Updated 07/16/2012 07:16 PM
Dry weather around country could have impact here
This weekend, we saw some rain move into the area. But future forecasts call for more sunshine and heat, which could be devastating for some local farmers. But as our Beth Croughan found out, the drought conditions plaguing other parts of the country could also have an impact on people here in the Capital Region.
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ALBANY, N.Y. -- It's been hot and dry. But this weekend, there was a glimpse of relief. The Albany area received about two inches of much needed rain.
"Certainly the rain over the weekend helped, but farmers would like to see more of that," said Steve Ammerman, the spokesperson for the New York Farm Bureau.
Ammerman said the current conditions are causing some concerns, especially for the hay and corn crop.
"Some of the leaves on the corn are starting to curl. Starting to yellow a bit. And if we don't get more prolonged rain in the near future, that could be harmful as the corn continues to grow," he said of the corn crop.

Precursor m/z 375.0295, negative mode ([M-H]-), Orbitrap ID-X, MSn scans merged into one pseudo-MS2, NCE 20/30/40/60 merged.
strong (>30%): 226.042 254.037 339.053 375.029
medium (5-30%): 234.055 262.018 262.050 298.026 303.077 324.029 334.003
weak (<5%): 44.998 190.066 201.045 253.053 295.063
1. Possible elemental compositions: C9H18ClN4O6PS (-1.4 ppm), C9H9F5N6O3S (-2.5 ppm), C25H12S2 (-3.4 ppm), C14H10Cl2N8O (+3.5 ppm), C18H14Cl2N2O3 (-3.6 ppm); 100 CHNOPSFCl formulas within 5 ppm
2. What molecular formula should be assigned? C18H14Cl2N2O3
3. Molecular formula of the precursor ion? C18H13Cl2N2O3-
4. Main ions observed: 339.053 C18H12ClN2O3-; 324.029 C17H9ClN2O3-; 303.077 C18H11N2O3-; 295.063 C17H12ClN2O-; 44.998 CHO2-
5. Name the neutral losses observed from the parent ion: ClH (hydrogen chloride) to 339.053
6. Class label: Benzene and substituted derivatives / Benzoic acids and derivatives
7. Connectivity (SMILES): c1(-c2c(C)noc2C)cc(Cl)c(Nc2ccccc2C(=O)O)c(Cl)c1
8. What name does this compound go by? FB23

But it's in the country's corn belt, the Midwest, where Ammerman said the corn crop is being devastated. Almost a third of the nation's corn is showing signs of damage, during what the USDA calls the worst drought since the late eighties.
"Certainly what's happening across the country will be felt in New York State," said Ammerman.
What will be felt is a lighter wallet. A lower supply, Ammerman said, impacts many of the products on our store shelves. Meaning, the more corn costs, the more consumers will pay. According to the USDA, food prices will increase one percent for every 50 percent increase to corn.
"Typically, you won't see higher prices from anywhere six months to maybe a year down the road," Ammerman said.
Keeping costs low is a priority for Michael Ryan, the owner of Ryan's Farmers Market. But he said on top of having to look at prices, the dry weather is forcing farmers he works with to put in more work.
"They have to spend maybe another 15 to 20 percent of their time just moving the irrigation pipe to make sure that the corn doesn't get dried out, the birds don't get to it and it's fresh going to market, especially here," said Ryan.
But even irrigation isn't as good as what Mother Nature can supply.